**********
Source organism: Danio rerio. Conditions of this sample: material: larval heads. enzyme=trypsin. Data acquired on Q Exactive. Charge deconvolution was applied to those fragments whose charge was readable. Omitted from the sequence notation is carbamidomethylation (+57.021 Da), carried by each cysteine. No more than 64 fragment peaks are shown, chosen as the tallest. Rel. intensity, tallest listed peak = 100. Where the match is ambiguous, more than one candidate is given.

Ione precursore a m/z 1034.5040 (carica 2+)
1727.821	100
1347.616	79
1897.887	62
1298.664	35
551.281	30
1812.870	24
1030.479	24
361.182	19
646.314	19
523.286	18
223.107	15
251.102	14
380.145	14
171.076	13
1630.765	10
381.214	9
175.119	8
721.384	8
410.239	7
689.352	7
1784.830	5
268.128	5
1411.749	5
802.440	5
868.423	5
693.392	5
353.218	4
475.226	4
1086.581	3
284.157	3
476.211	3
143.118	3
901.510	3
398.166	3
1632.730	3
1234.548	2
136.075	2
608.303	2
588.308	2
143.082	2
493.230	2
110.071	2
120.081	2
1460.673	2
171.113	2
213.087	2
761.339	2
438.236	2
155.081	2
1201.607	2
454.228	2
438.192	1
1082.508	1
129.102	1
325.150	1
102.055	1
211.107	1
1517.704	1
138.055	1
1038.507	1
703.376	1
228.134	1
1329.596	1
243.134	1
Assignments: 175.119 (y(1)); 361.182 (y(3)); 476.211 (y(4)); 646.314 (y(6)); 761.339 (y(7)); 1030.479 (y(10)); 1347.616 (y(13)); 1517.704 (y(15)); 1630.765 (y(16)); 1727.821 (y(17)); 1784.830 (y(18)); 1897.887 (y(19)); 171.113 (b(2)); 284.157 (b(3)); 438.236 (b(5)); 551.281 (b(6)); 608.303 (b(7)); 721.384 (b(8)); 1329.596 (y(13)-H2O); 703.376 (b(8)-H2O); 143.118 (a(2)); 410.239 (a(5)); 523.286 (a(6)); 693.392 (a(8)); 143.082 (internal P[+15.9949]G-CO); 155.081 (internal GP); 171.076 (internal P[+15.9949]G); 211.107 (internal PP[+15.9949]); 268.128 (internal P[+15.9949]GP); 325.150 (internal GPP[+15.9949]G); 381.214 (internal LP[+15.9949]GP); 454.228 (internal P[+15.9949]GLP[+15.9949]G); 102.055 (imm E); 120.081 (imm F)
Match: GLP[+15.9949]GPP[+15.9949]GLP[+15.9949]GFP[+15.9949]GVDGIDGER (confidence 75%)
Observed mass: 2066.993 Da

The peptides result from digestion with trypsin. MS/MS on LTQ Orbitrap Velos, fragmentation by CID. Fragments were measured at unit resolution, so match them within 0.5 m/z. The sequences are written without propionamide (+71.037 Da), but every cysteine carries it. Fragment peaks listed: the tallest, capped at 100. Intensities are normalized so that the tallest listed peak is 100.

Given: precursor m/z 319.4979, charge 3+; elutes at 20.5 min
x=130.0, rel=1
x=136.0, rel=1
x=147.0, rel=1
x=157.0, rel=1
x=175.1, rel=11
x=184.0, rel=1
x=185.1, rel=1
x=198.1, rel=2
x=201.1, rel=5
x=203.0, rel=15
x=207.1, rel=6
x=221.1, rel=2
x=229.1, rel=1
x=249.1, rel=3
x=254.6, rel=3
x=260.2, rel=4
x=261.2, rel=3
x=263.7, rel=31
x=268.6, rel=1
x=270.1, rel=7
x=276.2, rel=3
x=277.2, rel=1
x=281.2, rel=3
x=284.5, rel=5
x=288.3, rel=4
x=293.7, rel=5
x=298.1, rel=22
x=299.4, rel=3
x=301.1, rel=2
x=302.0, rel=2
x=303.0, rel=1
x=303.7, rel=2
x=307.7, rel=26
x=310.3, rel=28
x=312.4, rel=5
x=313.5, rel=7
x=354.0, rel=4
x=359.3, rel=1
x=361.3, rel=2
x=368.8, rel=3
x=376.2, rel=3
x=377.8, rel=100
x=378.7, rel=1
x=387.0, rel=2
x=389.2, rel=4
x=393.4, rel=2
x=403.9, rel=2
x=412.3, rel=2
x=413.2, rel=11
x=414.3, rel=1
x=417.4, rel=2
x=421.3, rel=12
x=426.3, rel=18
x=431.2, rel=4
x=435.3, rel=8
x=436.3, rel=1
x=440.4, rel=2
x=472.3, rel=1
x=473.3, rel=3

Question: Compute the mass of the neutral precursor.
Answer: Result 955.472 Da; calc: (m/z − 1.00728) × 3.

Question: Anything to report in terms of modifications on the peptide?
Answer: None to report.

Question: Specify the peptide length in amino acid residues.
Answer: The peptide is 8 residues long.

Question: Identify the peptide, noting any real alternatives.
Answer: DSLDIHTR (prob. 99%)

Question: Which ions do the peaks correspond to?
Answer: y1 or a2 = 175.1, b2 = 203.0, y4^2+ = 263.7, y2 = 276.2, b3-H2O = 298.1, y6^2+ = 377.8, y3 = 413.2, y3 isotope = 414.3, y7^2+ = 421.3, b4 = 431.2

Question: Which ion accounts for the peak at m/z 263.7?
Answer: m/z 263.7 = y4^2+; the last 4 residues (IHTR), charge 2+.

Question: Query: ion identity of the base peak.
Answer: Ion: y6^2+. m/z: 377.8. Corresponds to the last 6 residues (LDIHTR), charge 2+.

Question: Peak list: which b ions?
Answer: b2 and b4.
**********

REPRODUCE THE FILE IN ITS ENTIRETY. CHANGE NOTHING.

Source organism: Danio rerio. Conditions of this sample: material: larval heads. enzyme=trypsin. Data acquired on Q Exactive. Charge deconvolution was applied to those fragments whose charge was readable. Omitted from the sequence notation is carbamidomethylation (+57.021 Da), carried by each cysteine. No more than 64 fragment peaks are shown, chosen as the tallest. Rel. intensity, tallest listed peak = 100. Where the match is ambiguous, more than one candidate is given.

Ione precursore a m/z 1034.5040 (carica 2+)
1727.821	100
1347.616	79
1897.887	62
1298.664	35
551.281	30
1812.870	24
1030.479	24
361.182	19
646.314	19
523.286	18
223.107	15
251.102	14
380.145	14
171.076	13
1630.765	10
381.214	9
175.119	8
721.384	8
410.239	7
689.352	7
1784.830	5
268.128	5
1411.749	5
802.440	5
868.423	5
693.392	5
353.218	4
475.226	4
1086.581	3
284.157	3
476.211	3
143.118	3
901.510	3
398.166	3
1632.730	3
1234.548	2
136.075	2
608.303	2
588.308	2
143.082	2
493.230	2
110.071	2
120.081	2
1460.673	2
171.113	2
213.087	2
761.339	2
438.236	2
155.081	2
1201.607	2
454.228	2
438.192	1
1082.508	1
129.102	1
325.150	1
102.055	1
211.107	1
1517.704	1
138.055	1
1038.507	1
703.376	1
228.134	1
1329.596	1
243.134	1
Assignments: 175.119 (y(1)); 361.182 (y(3)); 476.211 (y(4)); 646.314 (y(6)); 761.339 (y(7)); 1030.479 (y(10)); 1347.616 (y(13)); 1517.704 (y(15)); 1630.765 (y(16)); 1727.821 (y(17)); 1784.830 (y(18)); 1897.887 (y(19)); 171.113 (b(2)); 284.157 (b(3)); 438.236 (b(5)); 551.281 (b(6)); 608.303 (b(7)); 721.384 (b(8)); 1329.596 (y(13)-H2O); 703.376 (b(8)-H2O); 143.118 (a(2)); 410.239 (a(5)); 523.286 (a(6)); 693.392 (a(8)); 143.082 (internal P[+15.9949]G-CO); 155.081 (internal GP); 171.076 (internal P[+15.9949]G); 211.107 (internal PP[+15.9949]); 268.128 (internal P[+15.9949]GP); 325.150 (internal GPP[+15.9949]G); 381.214 (internal LP[+15.9949]GP); 454.228 (internal P[+15.9949]GLP[+15.9949]G); 102.055 (imm E); 120.081 (imm F)
Match: GLP[+15.9949]GPP[+15.9949]GLP[+15.9949]GFP[+15.9949]GVDGIDGER (confidence 75%)
Observed mass: 2066.993 Da

The peptides result from digestion with trypsin. MS/MS on LTQ Orbitrap Velos, fragmentation by CID. Fragments were measured at unit resolution, so match them within 0.5 m/z. The sequences are written without propionamide (+71.037 Da), but every cysteine carries it. Fragment peaks listed: the tallest, capped at 100. Intensities are normalized so that the tallest listed peak is 100.

Given: precursor m/z 319.4979, charge 3+; elutes at 20.5 min
x=130.0, rel=1
x=136.0, rel=1
x=147.0, rel=1
x=157.0, rel=1
x=175.1, rel=11
x=184.0, rel=1
x=185.1, rel=1
x=198.1, rel=2
x=201.1, rel=5
x=203.0, rel=15
x=207.1, rel=6
x=221.1, rel=2
x=229.1, rel=1
x=249.1, rel=3
x=254.6, rel=3
x=260.2, rel=4
x=261.2, rel=3
x=263.7, rel=31
x=268.6, rel=1
x=270.1, rel=7
x=276.2, rel=3
x=277.2, rel=1
x=281.2, rel=3
x=284.5, rel=5
x=288.3, rel=4
x=293.7, rel=5
x=298.1, rel=22
x=299.4, rel=3
x=301.1, rel=2
x=302.0, rel=2
x=303.0, rel=1
x=303.7, rel=2
x=307.7, rel=26
x=310.3, rel=28
x=312.4, rel=5
x=313.5, rel=7
x=354.0, rel=4
x=359.3, rel=1
x=361.3, rel=2
x=368.8, rel=3
x=376.2, rel=3
x=377.8, rel=100
x=378.7, rel=1
x=387.0, rel=2
x=389.2, rel=4
x=393.4, rel=2
x=403.9, rel=2
x=412.3, rel=2
x=413.2, rel=11
x=414.3, rel=1
x=417.4, rel=2
x=421.3, rel=12
x=426.3, rel=18
x=431.2, rel=4
x=435.3, rel=8
x=436.3, rel=1
x=440.4, rel=2
x=472.3, rel=1
x=473.3, rel=3

Question: Compute the mass of the neutral precursor.
Answer: Result 955.472 Da; calc: (m/z − 1.00728) × 3.

Question: Anything to report in terms of modifications on the peptide?
Answer: None to report.

Question: Specify the peptide length in amino acid residues.
Answer: The peptide is 8 residues long.

Question: Identify the peptide, noting any real alternatives.
Answer: DSLDIHTR (prob. 99%)

Question: Which ions do the peaks correspond to?
Answer: y1 or a2 = 175.1, b2 = 203.0, y4^2+ = 263.7, y2 = 276.2, b3-H2O = 298.1, y6^2+ = 377.8, y3 = 413.2, y3 isotope = 414.3, y7^2+ = 421.3, b4 = 431.2

Question: Which ion accounts for the peak at m/z 263.7?
Answer: m/z 263.7 = y4^2+; the last 4 residues (IHTR), charge 2+.

Question: Query: ion identity of the base peak.
Answer: Ion: y6^2+. m/z: 377.8. Corresponds to the last 6 residues (LDIHTR), charge 2+.

Question: Peak list: which b ions?
Answer: b2 and b4.